By now you may have heard that the surprise measurements at the NFL scouting combine of Kyler Murray’s height at 5-10 1/8 and his hands at 9 ½ inches have made him the presumptive No. 1 quarterback and No. 1 overall pick in the 2019 draft.

At least that’s the buzz that’s been emanating out of Indianapolis ever since those results were announced, but it’s not the way we’re hearing it at all.

That he is in fact at least an inch taller than everyone expected, and 9 ½-inch hands are more than big enough to escape fumbling problems are pluses for the reigning Heisman Trophy winner. But according to multiple scouts and front office folks we’ve talked to since those results came out, they do little to alleviate the concerns they had going into the combine.

That Murray is far shorter than you’d like for the position and still has just one season as a starter in an offense built for him to succeed at the college level, but in all likelihood unlike much of what he’ll be asked to do at the NFL level, is unchanged. And that’s not the biggest issue.

Even if those weigh-in results do cement him as a first-round choice as opposed to a Day 2 selection at best, which we do expect is true, although nowhere near certain, we can’t find an NFL team that has locked him as a clear choice over Dwayne Haskins of Ohio State as the best quarterback in this draft— and we have talked to a number of teams that have Haskins No. 1 and tell us nothing is going to happen to change that between now and April 25.

According to our sources, the Arizona Cardinals, who currently own the top overall pick may, have some buyer’s remorse after giving up the 15th overall pick, a third-round choice and a fifth-rounder last year to move up to No. 10 to select Josh Rosen, but they are nowhere near committed to pulling the plug on Rosen yet.

Understand that if the Cardinals were to keep the first pick this year and use it on Murray, the Oklahoma quarterback would be costing them two No. 1s, a third-rounder and a fifth-rounder and comes with all the huge question marks he came with when everyone thought he was an inch shorter.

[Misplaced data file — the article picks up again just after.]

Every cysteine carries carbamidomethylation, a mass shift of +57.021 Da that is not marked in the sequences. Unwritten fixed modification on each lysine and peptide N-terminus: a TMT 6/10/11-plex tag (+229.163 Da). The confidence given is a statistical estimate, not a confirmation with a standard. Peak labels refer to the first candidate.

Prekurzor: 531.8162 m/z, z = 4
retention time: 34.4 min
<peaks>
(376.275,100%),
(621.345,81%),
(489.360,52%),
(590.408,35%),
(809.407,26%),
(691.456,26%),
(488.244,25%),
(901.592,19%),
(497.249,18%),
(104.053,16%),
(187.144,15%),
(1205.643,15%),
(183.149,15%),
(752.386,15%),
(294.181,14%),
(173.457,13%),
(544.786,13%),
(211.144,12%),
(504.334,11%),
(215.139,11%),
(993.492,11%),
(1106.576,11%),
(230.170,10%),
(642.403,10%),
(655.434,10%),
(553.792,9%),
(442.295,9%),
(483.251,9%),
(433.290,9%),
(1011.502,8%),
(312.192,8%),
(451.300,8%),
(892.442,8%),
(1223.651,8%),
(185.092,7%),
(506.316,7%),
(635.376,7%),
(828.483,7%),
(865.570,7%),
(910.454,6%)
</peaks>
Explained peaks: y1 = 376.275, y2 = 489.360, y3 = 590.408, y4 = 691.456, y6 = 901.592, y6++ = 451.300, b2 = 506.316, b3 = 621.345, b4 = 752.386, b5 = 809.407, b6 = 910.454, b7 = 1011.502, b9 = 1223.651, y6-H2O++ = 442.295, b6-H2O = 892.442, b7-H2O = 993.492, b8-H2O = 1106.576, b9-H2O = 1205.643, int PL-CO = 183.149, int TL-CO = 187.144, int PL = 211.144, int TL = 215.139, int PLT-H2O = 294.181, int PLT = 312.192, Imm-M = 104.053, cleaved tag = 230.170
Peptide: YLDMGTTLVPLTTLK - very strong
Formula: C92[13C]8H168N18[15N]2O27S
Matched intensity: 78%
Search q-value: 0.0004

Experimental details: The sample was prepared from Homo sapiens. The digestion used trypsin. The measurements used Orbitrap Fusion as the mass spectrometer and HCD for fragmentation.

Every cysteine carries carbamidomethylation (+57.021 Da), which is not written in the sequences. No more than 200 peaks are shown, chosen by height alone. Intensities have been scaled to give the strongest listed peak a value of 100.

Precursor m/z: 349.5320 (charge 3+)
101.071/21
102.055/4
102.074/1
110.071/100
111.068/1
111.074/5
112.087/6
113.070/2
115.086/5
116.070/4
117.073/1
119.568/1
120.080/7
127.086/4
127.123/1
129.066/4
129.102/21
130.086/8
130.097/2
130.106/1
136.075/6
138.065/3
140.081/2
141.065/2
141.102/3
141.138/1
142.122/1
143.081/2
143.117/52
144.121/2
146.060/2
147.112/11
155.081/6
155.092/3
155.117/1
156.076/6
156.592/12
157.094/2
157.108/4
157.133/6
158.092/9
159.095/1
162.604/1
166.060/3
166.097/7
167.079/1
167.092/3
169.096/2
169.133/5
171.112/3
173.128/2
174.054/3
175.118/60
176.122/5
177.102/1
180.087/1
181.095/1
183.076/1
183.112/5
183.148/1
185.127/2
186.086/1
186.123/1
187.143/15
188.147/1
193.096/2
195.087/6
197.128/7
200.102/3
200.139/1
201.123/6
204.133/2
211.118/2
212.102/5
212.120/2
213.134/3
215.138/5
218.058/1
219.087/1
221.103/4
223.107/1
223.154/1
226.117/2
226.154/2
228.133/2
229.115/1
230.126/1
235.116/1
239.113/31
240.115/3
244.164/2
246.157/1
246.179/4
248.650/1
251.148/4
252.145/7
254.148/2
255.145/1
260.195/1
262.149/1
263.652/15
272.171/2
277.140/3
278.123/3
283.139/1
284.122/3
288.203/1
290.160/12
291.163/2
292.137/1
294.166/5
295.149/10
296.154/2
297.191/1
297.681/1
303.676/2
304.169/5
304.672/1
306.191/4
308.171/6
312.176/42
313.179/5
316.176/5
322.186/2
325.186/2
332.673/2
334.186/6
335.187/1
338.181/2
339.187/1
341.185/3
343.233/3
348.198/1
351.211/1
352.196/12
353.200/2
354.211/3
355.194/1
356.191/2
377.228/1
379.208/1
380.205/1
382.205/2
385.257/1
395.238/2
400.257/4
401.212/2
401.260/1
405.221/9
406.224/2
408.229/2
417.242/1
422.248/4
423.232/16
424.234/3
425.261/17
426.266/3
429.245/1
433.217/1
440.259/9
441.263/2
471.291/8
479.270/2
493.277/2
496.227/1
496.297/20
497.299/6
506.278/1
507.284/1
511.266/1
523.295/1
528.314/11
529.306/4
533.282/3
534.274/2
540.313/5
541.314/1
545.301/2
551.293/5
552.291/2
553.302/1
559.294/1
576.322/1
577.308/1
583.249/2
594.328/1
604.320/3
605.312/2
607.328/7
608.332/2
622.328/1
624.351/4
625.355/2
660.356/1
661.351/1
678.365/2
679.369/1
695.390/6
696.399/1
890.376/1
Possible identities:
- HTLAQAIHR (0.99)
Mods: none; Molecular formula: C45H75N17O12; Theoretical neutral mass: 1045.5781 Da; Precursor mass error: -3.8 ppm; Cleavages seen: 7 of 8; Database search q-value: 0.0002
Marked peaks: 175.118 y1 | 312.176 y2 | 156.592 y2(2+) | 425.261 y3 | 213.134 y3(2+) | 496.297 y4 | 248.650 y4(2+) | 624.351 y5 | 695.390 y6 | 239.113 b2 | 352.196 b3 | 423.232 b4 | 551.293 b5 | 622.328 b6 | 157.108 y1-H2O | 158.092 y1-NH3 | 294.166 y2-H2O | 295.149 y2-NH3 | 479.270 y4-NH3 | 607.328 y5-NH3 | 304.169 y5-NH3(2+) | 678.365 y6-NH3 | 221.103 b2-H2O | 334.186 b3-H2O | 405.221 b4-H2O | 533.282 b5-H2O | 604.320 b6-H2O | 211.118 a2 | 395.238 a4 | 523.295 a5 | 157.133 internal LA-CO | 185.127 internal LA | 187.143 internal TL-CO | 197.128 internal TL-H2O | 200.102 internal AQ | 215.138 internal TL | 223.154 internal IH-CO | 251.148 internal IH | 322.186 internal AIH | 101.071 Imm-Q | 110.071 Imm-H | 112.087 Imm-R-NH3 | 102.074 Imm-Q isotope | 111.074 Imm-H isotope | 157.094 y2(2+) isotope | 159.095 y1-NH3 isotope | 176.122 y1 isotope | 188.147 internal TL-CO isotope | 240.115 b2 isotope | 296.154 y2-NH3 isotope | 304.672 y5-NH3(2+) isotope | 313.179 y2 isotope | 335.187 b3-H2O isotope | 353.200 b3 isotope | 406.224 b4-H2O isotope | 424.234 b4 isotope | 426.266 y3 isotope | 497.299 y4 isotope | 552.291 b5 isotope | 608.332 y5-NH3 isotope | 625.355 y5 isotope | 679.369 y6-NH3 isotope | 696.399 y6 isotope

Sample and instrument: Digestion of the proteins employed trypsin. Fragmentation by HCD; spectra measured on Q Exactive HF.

None of which speaks to the bigger issue.

Though Haskins also only has one season as a starter in college, he had better numbers than Murray in every category but rushing, in an offense that much more closely resembles what the two will play in the NFL, against a clearly more difficult schedule, and Haskins is the prototypical NFL franchise QB at 6-3, 231.

On top of all of that, Haskins not only threw in Indianapolis, by all accounts he wowed scouts with his performance, while Murray chose not to throw and to wait until his orchestrated pro day.

There are no issues with Murray’s choice of when to throw and why — it’s not all that uncommon among recent prospects.

But the idea he somehow passed Haskins, not to mention a dozen or so other players — including receivers, offensive and defensive tackles and edge rushers all with higher grades than him — without even throwing a football is absurd.

The way we hear it loud and clear and from multiple sources is that the idea Murray suddenly became the presumptive top quarterback and No. 1 overall pick in the Draft is simply not true.

Murray appears to be a quality young man who is going to be the highest-drafted sub-6-0 quarterback in history, and the verification of his height at a shade over 5-10 did help his prospects.

But there is still little or no chance that he goes ahead of Haskins or No. 1 overall, and he does still have work to do to secure his place in the top 20 or so picks.

Again, people, he’s a 5-10 QB who didn’t throw or workout at the combine. Think about it. How much could his status really have changed?